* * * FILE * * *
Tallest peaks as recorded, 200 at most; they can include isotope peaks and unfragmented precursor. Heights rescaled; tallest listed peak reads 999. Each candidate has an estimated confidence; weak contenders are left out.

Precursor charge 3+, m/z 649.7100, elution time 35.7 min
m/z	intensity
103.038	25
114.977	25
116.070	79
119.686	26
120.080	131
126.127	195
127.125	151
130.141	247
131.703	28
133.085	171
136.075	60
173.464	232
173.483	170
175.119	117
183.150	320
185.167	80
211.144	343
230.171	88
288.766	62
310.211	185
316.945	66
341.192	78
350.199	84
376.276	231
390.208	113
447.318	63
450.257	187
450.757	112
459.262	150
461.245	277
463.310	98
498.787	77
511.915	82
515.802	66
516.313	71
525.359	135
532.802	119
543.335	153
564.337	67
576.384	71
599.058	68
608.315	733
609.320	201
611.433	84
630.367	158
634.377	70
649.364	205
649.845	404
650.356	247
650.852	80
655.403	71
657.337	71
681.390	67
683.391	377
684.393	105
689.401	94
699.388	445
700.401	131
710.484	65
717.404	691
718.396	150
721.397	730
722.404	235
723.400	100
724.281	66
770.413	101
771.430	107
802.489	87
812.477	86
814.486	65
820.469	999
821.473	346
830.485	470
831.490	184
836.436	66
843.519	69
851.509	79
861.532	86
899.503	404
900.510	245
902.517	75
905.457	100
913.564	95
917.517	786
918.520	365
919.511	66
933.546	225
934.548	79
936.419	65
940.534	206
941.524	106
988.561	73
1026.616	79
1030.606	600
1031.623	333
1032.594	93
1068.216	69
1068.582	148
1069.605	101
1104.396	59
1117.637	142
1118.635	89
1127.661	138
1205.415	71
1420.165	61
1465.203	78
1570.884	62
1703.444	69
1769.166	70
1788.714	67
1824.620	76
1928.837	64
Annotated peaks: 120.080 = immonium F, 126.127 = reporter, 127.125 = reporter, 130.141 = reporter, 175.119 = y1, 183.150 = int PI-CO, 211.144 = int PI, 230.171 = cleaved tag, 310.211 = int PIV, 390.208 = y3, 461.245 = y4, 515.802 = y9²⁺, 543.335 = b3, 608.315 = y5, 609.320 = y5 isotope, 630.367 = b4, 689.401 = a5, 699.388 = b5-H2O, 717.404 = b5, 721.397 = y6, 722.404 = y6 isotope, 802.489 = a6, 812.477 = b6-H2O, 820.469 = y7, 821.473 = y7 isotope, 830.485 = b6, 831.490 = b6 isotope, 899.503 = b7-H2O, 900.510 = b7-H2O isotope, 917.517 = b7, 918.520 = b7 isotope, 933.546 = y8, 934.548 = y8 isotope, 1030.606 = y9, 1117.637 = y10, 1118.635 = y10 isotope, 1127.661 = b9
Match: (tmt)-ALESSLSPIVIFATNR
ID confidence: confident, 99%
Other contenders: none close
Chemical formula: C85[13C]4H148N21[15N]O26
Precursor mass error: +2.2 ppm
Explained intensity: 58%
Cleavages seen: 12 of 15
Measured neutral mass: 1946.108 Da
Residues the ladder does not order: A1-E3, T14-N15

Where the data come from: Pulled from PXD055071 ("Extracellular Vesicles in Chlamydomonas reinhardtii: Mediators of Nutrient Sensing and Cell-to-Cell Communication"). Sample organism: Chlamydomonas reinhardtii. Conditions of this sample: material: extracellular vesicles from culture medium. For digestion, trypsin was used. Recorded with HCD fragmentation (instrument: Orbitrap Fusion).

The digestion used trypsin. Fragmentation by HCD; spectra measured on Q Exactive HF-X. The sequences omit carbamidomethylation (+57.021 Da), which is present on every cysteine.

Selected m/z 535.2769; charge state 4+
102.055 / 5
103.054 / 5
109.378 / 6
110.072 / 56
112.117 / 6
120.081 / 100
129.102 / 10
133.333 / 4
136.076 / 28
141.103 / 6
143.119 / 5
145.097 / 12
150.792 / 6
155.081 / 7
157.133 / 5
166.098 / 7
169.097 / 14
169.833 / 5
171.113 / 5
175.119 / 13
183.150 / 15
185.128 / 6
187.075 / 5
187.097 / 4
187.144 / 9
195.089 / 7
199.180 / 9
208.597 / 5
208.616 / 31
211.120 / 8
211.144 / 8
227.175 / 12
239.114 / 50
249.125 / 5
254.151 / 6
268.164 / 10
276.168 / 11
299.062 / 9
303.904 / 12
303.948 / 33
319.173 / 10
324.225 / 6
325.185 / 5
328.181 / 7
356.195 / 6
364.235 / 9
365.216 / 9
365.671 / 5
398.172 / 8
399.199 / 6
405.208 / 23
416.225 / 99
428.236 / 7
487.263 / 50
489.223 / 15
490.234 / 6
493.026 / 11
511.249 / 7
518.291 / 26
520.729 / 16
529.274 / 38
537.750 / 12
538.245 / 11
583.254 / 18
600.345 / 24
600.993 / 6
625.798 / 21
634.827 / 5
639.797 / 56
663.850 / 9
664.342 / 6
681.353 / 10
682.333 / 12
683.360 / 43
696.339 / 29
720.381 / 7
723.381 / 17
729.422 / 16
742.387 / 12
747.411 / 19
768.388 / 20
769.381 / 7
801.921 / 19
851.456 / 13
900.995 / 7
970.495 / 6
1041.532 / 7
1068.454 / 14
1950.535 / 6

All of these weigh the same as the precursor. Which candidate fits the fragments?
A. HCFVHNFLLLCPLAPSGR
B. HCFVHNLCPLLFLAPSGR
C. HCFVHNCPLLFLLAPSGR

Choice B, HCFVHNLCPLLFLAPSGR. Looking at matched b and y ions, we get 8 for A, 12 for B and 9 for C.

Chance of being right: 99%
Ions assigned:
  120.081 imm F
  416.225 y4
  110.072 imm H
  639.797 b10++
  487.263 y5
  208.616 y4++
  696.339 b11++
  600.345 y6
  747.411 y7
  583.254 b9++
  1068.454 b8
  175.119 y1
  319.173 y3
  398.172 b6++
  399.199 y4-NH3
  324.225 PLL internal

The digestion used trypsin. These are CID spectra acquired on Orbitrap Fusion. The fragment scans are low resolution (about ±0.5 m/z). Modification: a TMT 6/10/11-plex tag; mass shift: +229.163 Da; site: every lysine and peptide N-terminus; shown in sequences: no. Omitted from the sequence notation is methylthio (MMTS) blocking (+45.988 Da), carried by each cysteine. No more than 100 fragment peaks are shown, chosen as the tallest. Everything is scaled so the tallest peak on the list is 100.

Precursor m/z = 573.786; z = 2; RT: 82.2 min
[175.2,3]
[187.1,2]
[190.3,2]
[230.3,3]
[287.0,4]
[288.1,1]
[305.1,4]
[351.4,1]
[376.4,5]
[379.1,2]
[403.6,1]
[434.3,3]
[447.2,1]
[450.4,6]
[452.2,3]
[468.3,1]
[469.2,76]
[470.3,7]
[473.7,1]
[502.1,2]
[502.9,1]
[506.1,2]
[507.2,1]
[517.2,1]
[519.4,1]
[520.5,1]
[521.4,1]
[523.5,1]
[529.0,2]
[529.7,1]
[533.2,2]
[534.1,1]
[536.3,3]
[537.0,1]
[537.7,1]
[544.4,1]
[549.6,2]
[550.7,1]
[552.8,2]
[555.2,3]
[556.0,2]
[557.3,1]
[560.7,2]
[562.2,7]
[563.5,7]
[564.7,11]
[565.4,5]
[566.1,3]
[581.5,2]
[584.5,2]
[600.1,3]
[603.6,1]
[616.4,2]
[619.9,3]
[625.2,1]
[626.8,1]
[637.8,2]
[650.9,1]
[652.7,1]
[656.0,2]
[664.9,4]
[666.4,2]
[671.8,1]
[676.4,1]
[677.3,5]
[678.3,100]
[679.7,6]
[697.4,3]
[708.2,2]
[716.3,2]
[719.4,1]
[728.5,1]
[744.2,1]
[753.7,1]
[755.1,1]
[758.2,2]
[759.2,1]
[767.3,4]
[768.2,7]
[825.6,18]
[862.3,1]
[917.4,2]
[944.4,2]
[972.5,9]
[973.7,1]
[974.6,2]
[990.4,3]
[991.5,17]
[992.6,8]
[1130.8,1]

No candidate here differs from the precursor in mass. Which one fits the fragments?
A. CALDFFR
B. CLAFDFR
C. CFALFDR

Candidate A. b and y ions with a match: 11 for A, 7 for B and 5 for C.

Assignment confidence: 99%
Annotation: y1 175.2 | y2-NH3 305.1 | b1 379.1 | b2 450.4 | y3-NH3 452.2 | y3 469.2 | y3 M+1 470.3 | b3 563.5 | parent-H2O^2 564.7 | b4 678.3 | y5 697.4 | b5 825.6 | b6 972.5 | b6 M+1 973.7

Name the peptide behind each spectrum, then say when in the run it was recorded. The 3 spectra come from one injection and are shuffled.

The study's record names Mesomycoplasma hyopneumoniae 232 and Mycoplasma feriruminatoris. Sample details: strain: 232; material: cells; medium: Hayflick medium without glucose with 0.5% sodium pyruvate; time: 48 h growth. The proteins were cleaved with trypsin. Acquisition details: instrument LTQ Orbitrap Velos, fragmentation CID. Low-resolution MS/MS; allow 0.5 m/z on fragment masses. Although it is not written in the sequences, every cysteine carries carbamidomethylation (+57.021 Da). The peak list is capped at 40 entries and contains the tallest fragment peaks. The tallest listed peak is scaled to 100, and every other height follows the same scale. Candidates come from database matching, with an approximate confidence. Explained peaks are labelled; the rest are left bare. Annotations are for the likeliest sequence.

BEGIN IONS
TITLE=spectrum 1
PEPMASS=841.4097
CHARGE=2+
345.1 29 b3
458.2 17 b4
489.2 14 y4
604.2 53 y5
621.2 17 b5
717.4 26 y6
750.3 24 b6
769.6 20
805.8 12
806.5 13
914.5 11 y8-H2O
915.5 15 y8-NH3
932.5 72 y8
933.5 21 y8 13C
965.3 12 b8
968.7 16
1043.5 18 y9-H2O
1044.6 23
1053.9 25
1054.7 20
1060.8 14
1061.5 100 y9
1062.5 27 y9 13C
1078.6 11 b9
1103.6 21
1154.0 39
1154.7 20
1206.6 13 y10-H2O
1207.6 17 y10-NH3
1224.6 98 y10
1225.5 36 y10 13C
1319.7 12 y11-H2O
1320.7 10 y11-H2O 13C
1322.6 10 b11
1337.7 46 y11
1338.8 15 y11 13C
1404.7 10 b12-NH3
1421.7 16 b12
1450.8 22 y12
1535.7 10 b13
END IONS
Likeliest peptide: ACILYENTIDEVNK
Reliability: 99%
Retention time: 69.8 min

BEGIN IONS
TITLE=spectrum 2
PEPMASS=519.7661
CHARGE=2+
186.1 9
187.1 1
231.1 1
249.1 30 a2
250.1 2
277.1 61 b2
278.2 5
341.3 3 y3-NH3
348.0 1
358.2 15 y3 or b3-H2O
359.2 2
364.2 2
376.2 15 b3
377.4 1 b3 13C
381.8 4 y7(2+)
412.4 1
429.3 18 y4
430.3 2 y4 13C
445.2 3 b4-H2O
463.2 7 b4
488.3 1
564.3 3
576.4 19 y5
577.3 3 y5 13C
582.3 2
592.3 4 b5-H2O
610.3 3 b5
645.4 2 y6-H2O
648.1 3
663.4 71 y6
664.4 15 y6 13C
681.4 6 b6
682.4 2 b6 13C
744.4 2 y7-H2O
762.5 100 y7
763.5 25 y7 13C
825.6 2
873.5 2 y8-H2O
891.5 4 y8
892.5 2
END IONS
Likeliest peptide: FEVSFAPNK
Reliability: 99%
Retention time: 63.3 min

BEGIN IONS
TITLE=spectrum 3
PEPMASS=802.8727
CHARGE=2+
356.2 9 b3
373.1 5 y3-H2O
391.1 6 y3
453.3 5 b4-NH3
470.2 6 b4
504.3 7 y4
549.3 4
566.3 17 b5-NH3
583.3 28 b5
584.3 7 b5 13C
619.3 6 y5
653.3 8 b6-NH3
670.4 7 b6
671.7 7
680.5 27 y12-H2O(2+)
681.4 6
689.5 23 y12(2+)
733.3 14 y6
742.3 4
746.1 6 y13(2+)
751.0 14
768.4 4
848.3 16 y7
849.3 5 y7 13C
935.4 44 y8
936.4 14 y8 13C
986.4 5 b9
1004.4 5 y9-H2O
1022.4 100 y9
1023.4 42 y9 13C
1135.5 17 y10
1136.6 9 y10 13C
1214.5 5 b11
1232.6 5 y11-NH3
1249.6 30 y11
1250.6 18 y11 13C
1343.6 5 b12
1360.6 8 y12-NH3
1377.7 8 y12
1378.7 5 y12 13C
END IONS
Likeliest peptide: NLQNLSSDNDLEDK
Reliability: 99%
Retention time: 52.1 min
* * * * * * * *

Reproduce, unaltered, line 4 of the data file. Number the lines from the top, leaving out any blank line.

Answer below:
103.038	25